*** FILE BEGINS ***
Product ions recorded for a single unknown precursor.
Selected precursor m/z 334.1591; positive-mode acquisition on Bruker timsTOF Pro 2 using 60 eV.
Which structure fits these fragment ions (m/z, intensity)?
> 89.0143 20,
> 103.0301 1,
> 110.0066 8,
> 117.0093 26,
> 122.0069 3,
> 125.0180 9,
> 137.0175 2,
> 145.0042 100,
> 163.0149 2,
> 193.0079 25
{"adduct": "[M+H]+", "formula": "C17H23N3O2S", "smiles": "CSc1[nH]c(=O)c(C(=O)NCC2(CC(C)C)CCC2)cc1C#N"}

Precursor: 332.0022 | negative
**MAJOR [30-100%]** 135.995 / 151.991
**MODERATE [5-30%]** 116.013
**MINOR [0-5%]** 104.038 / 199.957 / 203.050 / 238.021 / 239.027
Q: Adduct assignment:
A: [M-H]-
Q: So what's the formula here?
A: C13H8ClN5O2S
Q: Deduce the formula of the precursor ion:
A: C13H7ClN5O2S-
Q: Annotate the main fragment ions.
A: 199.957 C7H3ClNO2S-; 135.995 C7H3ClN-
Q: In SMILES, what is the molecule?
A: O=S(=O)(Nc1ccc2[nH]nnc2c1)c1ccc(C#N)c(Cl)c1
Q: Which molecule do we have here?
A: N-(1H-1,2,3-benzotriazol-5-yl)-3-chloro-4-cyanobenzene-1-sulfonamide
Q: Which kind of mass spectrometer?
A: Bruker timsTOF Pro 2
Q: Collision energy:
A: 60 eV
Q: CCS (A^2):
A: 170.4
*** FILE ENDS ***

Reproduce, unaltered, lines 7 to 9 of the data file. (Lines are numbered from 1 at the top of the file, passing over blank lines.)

> 117.0093 26,
> 122.0069 3,
> 125.0180 9,